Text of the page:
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This morning, I woke up feeling terrible. This isn’t uncommon. I wasn’t hungover. I don’t have the flu, at least, not yet.

Throughout my life I have suffered from a weak immune system. Every vaccination I remember triggered a bad reaction from me* and sent me reeling back to the doctor with sky high fevers. My mom tells me that when I was a toddler, I used to get horrible ear infections. They eventually discovered my back teeth had come in with no enamel. Once they put silver crowns on my back teeth, the ear problem stopped. It was weird and rare, but not the end.

I’ve always had trouble sleeping. Initially, I thought I just liked staying up late, but I soon realized it was a curse. Every parent/teacher conference resulted in my mom feeling awful, because my teachers blamed her for me coming to class with dark circles under my eyes and spending all day yawning. They thought she had some kind of parental Munchhausen problem.

At 10, I took a hearing test to find out if I had issues. I passed with flying colors.

When I was 12, my mom took me to a specialist to find out if I had a learning disorder since I didn’t seem to qualify for ADD (one of my teachers thought I might have it). He tested me, trying to make it light and fun so I wouldn’t become nervous or think something was wrong with me. He told my mom I had some kind of learning problem, but he was unsure what it was.

At the age of 13, while other kids my age were complaining to their parents about curfews and lobbying for later bedtimes, I was begging my mom to get me sleeping pills from the doctor so I could sleep through the night. We had tried warm milk, classical music, everything. I could exercise until I was exhausted, but I still couldn’t sleep at night. In fact, exercising in general became difficult for me. It seemed that every time I exerted myself, I got sick. I had bad allergies that just seemed to get worse over time in spite of allergy testing and injections.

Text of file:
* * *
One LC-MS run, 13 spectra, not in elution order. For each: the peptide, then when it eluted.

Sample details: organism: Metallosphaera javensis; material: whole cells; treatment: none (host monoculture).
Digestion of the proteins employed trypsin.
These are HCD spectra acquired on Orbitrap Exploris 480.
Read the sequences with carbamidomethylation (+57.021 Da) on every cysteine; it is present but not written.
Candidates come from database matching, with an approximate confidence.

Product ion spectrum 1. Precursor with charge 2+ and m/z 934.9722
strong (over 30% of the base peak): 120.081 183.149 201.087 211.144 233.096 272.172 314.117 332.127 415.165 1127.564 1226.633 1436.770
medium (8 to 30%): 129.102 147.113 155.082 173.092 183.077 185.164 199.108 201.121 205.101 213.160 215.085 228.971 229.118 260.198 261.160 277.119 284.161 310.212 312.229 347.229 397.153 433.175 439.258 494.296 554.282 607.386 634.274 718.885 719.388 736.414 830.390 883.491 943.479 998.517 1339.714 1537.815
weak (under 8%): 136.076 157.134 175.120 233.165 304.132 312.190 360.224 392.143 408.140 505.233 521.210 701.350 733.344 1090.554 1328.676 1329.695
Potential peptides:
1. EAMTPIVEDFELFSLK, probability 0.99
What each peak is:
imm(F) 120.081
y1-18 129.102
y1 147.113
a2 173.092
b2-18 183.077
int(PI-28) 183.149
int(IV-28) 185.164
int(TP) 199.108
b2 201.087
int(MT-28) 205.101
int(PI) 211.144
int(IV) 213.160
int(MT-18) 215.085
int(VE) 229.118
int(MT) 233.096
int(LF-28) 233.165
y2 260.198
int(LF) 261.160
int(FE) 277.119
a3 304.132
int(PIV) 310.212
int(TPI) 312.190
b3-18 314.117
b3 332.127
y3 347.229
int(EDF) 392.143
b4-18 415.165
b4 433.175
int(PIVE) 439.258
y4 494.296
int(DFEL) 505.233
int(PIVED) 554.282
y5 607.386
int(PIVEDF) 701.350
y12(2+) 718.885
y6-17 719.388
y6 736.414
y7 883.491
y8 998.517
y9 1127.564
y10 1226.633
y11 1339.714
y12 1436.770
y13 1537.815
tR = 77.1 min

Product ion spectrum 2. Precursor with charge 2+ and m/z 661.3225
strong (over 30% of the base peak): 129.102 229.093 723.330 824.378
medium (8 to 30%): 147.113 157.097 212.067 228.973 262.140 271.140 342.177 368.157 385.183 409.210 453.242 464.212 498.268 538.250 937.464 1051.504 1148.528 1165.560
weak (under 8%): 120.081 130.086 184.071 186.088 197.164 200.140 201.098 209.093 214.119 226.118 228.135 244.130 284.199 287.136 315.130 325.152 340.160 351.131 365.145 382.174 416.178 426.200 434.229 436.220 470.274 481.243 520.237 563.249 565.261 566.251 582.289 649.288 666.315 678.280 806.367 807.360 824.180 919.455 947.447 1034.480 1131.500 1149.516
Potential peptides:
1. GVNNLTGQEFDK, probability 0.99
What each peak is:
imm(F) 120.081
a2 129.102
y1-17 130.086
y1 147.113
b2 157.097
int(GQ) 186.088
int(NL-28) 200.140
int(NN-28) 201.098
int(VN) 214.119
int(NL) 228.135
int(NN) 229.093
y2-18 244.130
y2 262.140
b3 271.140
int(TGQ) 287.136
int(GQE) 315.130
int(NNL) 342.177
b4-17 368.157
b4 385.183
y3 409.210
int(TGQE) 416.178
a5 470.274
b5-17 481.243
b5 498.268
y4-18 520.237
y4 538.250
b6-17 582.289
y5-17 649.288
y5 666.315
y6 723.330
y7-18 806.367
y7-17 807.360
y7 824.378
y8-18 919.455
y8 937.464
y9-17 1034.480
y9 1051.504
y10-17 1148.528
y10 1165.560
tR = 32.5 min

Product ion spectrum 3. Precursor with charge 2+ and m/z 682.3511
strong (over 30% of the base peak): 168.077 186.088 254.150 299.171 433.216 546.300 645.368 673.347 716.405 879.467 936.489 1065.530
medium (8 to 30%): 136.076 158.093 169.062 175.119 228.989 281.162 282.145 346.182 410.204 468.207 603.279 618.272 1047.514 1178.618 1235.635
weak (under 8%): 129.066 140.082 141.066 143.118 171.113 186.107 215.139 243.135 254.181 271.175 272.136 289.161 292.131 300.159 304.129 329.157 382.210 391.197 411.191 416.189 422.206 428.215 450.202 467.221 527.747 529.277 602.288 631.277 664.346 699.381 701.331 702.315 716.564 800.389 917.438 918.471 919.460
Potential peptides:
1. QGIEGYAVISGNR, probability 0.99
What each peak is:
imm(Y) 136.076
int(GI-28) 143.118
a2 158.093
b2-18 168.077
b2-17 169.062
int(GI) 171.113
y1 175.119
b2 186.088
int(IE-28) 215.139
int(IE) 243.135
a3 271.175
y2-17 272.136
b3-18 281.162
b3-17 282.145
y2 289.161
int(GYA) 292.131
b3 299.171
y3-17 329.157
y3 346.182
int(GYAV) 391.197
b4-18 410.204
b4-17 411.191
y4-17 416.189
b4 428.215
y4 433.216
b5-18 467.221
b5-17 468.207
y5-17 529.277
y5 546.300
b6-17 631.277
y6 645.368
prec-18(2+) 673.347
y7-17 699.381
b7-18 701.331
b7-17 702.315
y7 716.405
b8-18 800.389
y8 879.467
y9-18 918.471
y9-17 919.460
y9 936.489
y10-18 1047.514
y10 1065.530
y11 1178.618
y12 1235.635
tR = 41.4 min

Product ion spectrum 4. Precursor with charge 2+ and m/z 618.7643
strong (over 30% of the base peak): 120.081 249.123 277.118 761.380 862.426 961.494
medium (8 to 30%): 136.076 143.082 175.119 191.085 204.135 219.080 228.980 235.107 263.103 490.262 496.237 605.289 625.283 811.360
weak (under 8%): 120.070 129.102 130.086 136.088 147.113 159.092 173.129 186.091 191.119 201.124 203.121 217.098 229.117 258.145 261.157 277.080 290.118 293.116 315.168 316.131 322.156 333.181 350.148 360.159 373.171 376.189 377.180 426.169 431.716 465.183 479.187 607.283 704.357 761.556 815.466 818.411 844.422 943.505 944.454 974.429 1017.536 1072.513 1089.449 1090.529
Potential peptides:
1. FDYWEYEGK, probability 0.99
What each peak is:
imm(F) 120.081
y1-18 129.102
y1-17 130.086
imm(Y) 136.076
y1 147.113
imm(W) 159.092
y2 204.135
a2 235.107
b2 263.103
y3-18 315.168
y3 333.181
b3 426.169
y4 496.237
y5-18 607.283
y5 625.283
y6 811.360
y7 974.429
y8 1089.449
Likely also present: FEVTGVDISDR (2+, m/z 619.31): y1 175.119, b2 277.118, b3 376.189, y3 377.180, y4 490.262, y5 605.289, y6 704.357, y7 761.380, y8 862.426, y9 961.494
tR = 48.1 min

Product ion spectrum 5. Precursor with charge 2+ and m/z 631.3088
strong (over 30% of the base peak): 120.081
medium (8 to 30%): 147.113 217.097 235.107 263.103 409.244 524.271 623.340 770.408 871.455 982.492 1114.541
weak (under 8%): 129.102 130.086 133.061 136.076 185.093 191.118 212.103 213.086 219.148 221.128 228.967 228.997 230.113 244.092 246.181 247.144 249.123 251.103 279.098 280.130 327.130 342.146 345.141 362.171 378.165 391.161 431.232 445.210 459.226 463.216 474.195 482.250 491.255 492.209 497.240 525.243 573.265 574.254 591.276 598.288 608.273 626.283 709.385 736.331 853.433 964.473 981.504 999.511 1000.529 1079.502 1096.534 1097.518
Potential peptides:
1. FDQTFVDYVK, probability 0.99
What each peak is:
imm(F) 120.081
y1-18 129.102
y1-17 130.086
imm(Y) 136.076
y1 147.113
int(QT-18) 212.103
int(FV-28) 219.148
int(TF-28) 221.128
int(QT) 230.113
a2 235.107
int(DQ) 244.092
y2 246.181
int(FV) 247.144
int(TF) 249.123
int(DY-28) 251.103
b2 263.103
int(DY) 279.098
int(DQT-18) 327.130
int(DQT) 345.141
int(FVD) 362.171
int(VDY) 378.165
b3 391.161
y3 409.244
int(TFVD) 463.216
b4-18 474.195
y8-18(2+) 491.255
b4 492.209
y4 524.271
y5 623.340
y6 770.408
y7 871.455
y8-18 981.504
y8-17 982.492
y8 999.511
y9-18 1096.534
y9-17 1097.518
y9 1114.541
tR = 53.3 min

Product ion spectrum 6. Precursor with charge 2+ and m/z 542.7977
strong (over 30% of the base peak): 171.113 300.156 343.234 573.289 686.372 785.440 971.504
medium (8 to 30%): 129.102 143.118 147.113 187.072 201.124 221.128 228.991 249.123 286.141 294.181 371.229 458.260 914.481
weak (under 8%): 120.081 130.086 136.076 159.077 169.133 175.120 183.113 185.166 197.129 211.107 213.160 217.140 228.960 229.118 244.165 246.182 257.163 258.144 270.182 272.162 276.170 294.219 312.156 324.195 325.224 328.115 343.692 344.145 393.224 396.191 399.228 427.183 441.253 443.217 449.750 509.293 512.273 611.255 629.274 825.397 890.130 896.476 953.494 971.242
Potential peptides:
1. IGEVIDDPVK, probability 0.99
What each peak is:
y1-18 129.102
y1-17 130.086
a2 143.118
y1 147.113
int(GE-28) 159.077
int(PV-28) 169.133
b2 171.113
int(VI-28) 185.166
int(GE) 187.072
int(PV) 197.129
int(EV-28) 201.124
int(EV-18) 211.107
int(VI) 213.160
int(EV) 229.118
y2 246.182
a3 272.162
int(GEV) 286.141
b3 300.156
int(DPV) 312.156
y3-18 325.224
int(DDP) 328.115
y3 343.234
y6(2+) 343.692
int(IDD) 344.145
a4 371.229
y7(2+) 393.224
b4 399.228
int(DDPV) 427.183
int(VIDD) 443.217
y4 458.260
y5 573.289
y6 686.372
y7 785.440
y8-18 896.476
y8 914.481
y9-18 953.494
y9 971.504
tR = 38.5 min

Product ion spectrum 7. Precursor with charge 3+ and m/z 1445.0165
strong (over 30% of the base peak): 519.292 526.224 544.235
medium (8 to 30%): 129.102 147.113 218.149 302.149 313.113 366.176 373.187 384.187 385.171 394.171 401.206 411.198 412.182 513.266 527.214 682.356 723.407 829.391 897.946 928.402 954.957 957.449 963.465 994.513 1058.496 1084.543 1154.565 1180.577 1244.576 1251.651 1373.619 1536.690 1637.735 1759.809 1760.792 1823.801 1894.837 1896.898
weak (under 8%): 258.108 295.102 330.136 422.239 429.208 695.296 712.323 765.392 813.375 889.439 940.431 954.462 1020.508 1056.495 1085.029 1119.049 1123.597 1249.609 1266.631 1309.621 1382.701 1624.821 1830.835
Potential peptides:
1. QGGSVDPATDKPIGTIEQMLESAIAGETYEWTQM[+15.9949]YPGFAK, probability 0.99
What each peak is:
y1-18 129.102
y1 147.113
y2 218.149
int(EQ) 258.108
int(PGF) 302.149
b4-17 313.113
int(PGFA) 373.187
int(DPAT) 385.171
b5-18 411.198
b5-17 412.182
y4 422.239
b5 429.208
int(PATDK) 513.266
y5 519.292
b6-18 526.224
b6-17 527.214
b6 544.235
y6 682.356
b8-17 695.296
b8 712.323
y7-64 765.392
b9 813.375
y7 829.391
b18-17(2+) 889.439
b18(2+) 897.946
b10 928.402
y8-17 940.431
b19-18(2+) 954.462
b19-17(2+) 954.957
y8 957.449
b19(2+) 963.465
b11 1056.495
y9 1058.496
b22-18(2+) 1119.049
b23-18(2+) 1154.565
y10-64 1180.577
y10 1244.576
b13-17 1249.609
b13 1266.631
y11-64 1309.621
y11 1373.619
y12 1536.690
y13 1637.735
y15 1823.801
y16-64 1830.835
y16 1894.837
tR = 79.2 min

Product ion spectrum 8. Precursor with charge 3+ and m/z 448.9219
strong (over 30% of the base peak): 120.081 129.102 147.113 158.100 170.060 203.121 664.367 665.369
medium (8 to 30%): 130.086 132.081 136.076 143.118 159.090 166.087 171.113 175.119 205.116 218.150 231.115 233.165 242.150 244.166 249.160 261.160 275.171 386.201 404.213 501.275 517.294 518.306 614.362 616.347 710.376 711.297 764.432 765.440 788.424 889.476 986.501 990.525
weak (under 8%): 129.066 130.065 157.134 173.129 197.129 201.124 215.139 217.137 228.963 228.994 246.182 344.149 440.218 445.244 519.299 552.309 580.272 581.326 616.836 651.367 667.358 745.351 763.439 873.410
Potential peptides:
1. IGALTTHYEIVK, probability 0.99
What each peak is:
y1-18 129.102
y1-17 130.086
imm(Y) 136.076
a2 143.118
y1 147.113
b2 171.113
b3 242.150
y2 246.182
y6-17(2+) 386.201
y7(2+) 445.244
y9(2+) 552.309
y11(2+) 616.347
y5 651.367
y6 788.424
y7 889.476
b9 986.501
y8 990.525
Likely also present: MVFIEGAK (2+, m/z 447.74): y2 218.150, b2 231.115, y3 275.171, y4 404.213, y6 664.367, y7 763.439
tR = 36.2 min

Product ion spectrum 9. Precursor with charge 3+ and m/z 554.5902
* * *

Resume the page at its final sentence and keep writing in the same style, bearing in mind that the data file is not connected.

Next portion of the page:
One day towards the end of my high school years, a doctor finally diagnosed me with a chronic pain disorder. My mom and I cried, because it had taken almost two decades for us to get any kind of recognition that we were not insane. Even with this, people didn’t understand, and many doctors and the general public believed it was made up. It was a step in the right direction, but not the finality of war with my body.

The primary reason I finished college was in order to stay on my dad’s health insurance as long as possible. It was the only thing that kept me from dropping out, because I knew I went to the doctor so frequently that my cost would be astronomical. Eighteen was a momentous occasion for me, not because I could vote, but because my mom wouldn’t allow me to get sleeping medication before I became a legal adult. While most college kids were pulling all nighters, I was finally sleeping for the first time in my life. I still experienced pain, exhaustion, and illness, but I was beginning to feel more normal.

Last Friday night, I came home from a long shift. My back was killing me. My sinuses burned. I felt like an 80 year old, even though I’m under 35. I sobbed with my entire being, loudly at 2am because of how badly my back hurt while I’m waiting for my insurance to become effective. I confessed to my husband that days like this, I welcome death because the idea of continuing to live in pain and frustration for the rest of my life like this overflows the cup of what I think I can take. Depression is far too familiar to me.

This morning after another fitful night, I felt like everything was too much. Then my husband sent me this:

Even struggling with a health condition my entire life, I still manage to have moments where I can win. Some people say it’s a matter of believing you can. I would like to let them know that although my hope is constantly reset, my body beats my mind every time. I still get sick more than ever. Insanity is described as “doing the same thing over and over again expecting different results.” This accurately sums up my optimism.

Upon watching this video, I bawled my eyes out in our living room. Thank you, Derrick Coleman, for reminding me that even those of us who are broken or breaking are not alone in our fight. Even though every day is a battle and our lives are an endless war, there are moments of peace in which we support and find comradery in one another.

We are not alone.

I am not the maker of this commercial, nor do I hold any rights over distribution or copyright for the video. The blog post category only refers to the written opinion/history of its blogger.

*Note: I am a firm believer in vaccinations, I just wanted to acknowledge that I had a reaction.